State Lawmakers Rethink How Corporate Taxes Are Recalculated

Wal-Mart and a court challenge over taxes is making more lawmakers in Raleigh talk about ways to change how corporate income and taxes are calculated. T

he discount retail giant is seeking a refund of more than 33 million dollars. That's because it disagrees with how the state Revenue Department counted its North Carolina-based income.

But Wal-Mart is one of many multistate corporations that use different strategies to reduce state income tax payments in North Carolina and elsewhere. Critics call the practice improper.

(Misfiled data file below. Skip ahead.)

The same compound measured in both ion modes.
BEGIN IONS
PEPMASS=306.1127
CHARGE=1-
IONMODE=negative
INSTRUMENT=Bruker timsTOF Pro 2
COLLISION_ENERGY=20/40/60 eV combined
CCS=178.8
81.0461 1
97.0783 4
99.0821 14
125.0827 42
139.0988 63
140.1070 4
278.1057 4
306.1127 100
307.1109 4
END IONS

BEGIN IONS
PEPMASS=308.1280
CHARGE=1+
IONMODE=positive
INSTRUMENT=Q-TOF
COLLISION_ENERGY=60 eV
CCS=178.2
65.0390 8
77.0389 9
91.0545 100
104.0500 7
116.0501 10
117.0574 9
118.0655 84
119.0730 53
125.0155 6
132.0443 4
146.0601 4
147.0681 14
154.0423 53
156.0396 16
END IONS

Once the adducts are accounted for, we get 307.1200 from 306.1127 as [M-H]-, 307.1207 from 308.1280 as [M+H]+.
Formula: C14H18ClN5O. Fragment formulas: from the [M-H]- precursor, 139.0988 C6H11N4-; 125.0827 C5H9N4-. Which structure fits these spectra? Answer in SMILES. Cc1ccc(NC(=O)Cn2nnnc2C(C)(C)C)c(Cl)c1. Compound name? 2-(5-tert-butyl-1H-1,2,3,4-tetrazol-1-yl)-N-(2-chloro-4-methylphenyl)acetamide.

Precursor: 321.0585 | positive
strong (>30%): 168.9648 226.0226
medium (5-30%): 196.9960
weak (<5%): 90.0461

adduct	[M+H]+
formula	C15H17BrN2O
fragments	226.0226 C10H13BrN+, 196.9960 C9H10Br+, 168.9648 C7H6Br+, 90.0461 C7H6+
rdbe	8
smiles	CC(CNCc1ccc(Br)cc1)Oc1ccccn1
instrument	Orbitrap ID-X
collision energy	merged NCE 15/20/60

Bills filed in the Senate and House would change the law by requiring these companies to report income and expense sources from all of their subsidiaries, -not- just those doing business in North Carolina.

The state's largest business lobbying group -- the North Carolina Chamber -- is opposed to the idea in part because surrounding states -don't- do what's called "combined reporting." A chamber spokeswoman says the change could hurt North Carolina's business competitiveness.